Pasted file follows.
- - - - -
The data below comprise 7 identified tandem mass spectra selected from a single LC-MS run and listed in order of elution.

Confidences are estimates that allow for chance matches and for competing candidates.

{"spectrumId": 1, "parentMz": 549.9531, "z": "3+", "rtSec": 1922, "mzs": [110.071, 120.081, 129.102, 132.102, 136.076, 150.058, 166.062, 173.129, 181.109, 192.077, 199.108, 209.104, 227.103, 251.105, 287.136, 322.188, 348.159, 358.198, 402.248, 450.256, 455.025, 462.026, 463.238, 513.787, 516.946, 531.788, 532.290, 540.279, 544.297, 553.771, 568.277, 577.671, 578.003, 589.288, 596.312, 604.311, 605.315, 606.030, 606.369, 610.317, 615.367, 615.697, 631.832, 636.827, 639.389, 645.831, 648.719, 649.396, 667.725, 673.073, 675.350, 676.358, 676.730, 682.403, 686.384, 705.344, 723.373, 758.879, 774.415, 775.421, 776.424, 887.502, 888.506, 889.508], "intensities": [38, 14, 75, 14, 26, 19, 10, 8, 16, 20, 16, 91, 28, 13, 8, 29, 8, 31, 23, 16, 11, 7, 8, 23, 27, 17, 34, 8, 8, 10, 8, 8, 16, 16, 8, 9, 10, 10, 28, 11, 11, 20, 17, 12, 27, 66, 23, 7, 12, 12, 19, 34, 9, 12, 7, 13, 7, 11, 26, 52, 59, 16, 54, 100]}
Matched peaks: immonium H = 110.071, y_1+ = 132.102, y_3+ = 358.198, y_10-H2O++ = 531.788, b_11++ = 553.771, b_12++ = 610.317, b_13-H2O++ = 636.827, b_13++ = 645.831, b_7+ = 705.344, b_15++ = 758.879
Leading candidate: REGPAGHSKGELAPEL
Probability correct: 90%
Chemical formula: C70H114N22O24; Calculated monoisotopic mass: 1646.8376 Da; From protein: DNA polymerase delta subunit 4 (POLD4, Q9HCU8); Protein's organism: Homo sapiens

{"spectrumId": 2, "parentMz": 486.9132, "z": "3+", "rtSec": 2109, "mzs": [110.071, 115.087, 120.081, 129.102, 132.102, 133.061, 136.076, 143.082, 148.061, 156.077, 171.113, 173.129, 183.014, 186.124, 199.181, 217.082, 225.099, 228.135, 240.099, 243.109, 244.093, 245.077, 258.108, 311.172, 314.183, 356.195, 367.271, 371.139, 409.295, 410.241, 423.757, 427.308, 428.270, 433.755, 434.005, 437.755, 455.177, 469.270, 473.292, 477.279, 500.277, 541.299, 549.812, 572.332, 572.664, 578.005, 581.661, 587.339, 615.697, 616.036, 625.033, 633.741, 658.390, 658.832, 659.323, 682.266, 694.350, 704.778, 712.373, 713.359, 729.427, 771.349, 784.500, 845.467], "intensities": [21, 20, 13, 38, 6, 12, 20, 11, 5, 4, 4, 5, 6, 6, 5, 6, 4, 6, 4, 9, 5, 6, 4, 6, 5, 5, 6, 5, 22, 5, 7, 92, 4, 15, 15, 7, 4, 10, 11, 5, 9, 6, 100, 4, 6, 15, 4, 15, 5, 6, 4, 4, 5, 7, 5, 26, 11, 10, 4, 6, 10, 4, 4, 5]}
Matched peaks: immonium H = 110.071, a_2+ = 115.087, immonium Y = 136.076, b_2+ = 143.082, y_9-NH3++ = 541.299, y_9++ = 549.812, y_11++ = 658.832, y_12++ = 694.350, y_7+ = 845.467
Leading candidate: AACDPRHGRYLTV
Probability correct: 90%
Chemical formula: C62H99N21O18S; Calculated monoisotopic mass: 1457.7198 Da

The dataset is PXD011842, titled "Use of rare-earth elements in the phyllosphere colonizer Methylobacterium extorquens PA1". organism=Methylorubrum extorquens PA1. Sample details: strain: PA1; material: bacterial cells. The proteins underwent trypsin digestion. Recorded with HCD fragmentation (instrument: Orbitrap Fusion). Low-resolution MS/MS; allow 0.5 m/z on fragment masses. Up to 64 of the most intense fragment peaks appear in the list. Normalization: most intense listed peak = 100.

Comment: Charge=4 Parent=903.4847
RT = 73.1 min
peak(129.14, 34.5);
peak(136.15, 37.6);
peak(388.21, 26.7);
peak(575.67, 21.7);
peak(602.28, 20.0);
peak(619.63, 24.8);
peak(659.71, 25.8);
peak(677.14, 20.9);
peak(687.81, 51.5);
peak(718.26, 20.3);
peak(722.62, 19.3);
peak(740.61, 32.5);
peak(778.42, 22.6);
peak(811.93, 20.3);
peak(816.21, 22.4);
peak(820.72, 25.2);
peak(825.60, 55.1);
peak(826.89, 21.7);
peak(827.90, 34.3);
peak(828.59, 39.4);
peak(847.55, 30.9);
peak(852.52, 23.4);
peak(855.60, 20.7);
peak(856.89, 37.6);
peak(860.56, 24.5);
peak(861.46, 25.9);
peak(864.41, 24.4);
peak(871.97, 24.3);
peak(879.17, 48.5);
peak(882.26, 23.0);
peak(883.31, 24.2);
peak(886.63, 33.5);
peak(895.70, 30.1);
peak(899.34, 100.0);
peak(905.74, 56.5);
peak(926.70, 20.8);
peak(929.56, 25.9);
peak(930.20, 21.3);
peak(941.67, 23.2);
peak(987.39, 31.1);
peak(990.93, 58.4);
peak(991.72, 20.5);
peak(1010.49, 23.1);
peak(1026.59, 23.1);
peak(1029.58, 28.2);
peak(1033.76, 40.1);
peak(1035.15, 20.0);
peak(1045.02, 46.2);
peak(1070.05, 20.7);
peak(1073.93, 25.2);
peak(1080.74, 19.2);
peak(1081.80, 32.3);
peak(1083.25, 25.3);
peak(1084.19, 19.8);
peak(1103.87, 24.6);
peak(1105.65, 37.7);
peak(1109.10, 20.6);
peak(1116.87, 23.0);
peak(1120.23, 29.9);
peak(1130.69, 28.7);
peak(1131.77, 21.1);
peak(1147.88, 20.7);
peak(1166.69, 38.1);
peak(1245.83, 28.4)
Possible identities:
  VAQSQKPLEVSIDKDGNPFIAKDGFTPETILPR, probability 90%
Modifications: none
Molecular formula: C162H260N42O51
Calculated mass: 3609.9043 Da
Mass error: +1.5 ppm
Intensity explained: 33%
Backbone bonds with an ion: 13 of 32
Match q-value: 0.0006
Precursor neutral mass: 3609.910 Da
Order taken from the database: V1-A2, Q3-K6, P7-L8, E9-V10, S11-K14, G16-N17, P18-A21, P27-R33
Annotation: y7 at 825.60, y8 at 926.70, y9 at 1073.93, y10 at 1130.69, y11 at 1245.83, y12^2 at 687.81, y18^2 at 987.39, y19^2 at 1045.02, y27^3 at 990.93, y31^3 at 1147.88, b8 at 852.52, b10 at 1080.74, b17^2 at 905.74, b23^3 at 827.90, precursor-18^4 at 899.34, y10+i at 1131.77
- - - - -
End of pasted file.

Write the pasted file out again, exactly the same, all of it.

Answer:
The data below comprise 7 identified tandem mass spectra selected from a single LC-MS run and listed in order of elution.

Confidences are estimates that allow for chance matches and for competing candidates.

{"spectrumId": 1, "parentMz": 549.9531, "z": "3+", "rtSec": 1922, "mzs": [110.071, 120.081, 129.102, 132.102, 136.076, 150.058, 166.062, 173.129, 181.109, 192.077, 199.108, 209.104, 227.103, 251.105, 287.136, 322.188, 348.159, 358.198, 402.248, 450.256, 455.025, 462.026, 463.238, 513.787, 516.946, 531.788, 532.290, 540.279, 544.297, 553.771, 568.277, 577.671, 578.003, 589.288, 596.312, 604.311, 605.315, 606.030, 606.369, 610.317, 615.367, 615.697, 631.832, 636.827, 639.389, 645.831, 648.719, 649.396, 667.725, 673.073, 675.350, 676.358, 676.730, 682.403, 686.384, 705.344, 723.373, 758.879, 774.415, 775.421, 776.424, 887.502, 888.506, 889.508], "intensities": [38, 14, 75, 14, 26, 19, 10, 8, 16, 20, 16, 91, 28, 13, 8, 29, 8, 31, 23, 16, 11, 7, 8, 23, 27, 17, 34, 8, 8, 10, 8, 8, 16, 16, 8, 9, 10, 10, 28, 11, 11, 20, 17, 12, 27, 66, 23, 7, 12, 12, 19, 34, 9, 12, 7, 13, 7, 11, 26, 52, 59, 16, 54, 100]}
Matched peaks: immonium H = 110.071, y_1+ = 132.102, y_3+ = 358.198, y_10-H2O++ = 531.788, b_11++ = 553.771, b_12++ = 610.317, b_13-H2O++ = 636.827, b_13++ = 645.831, b_7+ = 705.344, b_15++ = 758.879
Leading candidate: REGPAGHSKGELAPEL
Probability correct: 90%
Chemical formula: C70H114N22O24; Calculated monoisotopic mass: 1646.8376 Da; From protein: DNA polymerase delta subunit 4 (POLD4, Q9HCU8); Protein's organism: Homo sapiens

{"spectrumId": 2, "parentMz": 486.9132, "z": "3+", "rtSec": 2109, "mzs": [110.071, 115.087, 120.081, 129.102, 132.102, 133.061, 136.076, 143.082, 148.061, 156.077, 171.113, 173.129, 183.014, 186.124, 199.181, 217.082, 225.099, 228.135, 240.099, 243.109, 244.093, 245.077, 258.108, 311.172, 314.183, 356.195, 367.271, 371.139, 409.295, 410.241, 423.757, 427.308, 428.270, 433.755, 434.005, 437.755, 455.177, 469.270, 473.292, 477.279, 500.277, 541.299, 549.812, 572.332, 572.664, 578.005, 581.661, 587.339, 615.697, 616.036, 625.033, 633.741, 658.390, 658.832, 659.323, 682.266, 694.350, 704.778, 712.373, 713.359, 729.427, 771.349, 784.500, 845.467], "intensities": [21, 20, 13, 38, 6, 12, 20, 11, 5, 4, 4, 5, 6, 6, 5, 6, 4, 6, 4, 9, 5, 6, 4, 6, 5, 5, 6, 5, 22, 5, 7, 92, 4, 15, 15, 7, 4, 10, 11, 5, 9, 6, 100, 4, 6, 15, 4, 15, 5, 6, 4, 4, 5, 7, 5, 26, 11, 10, 4, 6, 10, 4, 4, 5]}
Matched peaks: immonium H = 110.071, a_2+ = 115.087, immonium Y = 136.076, b_2+ = 143.082, y_9-NH3++ = 541.299, y_9++ = 549.812, y_11++ = 658.832, y_12++ = 694.350, y_7+ = 845.467
Leading candidate: AACDPRHGRYLTV
Probability correct: 90%
Chemical formula: C62H99N21O18S; Calculated monoisotopic mass: 1457.7198 Da

The dataset is PXD011842, titled "Use of rare-earth elements in the phyllosphere colonizer Methylobacterium extorquens PA1". organism=Methylorubrum extorquens PA1. Sample details: strain: PA1; material: bacterial cells. The proteins underwent trypsin digestion. Recorded with HCD fragmentation (instrument: Orbitrap Fusion). Low-resolution MS/MS; allow 0.5 m/z on fragment masses. Up to 64 of the most intense fragment peaks appear in the list. Normalization: most intense listed peak = 100.

Comment: Charge=4 Parent=903.4847
RT = 73.1 min
peak(129.14, 34.5);
peak(136.15, 37.6);
peak(388.21, 26.7);
peak(575.67, 21.7);
peak(602.28, 20.0);
peak(619.63, 24.8);
peak(659.71, 25.8);
peak(677.14, 20.9);
peak(687.81, 51.5);
peak(718.26, 20.3);
peak(722.62, 19.3);
peak(740.61, 32.5);
peak(778.42, 22.6);
peak(811.93, 20.3);
peak(816.21, 22.4);
peak(820.72, 25.2);
peak(825.60, 55.1);
peak(826.89, 21.7);
peak(827.90, 34.3);
peak(828.59, 39.4);
peak(847.55, 30.9);
peak(852.52, 23.4);
peak(855.60, 20.7);
peak(856.89, 37.6);
peak(860.56, 24.5);
peak(861.46, 25.9);
peak(864.41, 24.4);
peak(871.97, 24.3);
peak(879.17, 48.5);
peak(882.26, 23.0);
peak(883.31, 24.2);
peak(886.63, 33.5);
peak(895.70, 30.1);
peak(899.34, 100.0);
peak(905.74, 56.5);
peak(926.70, 20.8);
peak(929.56, 25.9);
peak(930.20, 21.3);
peak(941.67, 23.2);
peak(987.39, 31.1);
peak(990.93, 58.4);
peak(991.72, 20.5);
peak(1010.49, 23.1);
peak(1026.59, 23.1);
peak(1029.58, 28.2);
peak(1033.76, 40.1);
peak(1035.15, 20.0);
peak(1045.02, 46.2);
peak(1070.05, 20.7);
peak(1073.93, 25.2);
peak(1080.74, 19.2);
peak(1081.80, 32.3);
peak(1083.25, 25.3);
peak(1084.19, 19.8);
peak(1103.87, 24.6);
peak(1105.65, 37.7);
peak(1109.10, 20.6);
peak(1116.87, 23.0);
peak(1120.23, 29.9);
peak(1130.69, 28.7);
peak(1131.77, 21.1);
peak(1147.88, 20.7);
peak(1166.69, 38.1);
peak(1245.83, 28.4)
Possible identities:
  VAQSQKPLEVSIDKDGNPFIAKDGFTPETILPR, probability 90%
Modifications: none
Molecular formula: C162H260N42O51
Calculated mass: 3609.9043 Da
Mass error: +1.5 ppm
Intensity explained: 33%
Backbone bonds with an ion: 13 of 32
Match q-value: 0.0006
Precursor neutral mass: 3609.910 Da
Order taken from the database: V1-A2, Q3-K6, P7-L8, E9-V10, S11-K14, G16-N17, P18-A21, P27-R33
Annotation: y7 at 825.60, y8 at 926.70, y9 at 1073.93, y10 at 1130.69, y11 at 1245.83, y12^2 at 687.81, y18^2 at 987.39, y19^2 at 1045.02, y27^3 at 990.93, y31^3 at 1147.88, b8 at 852.52, b10 at 1080.74, b17^2 at 905.74, b23^3 at 827.90, precursor-18^4 at 899.34, y10+i at 1131.77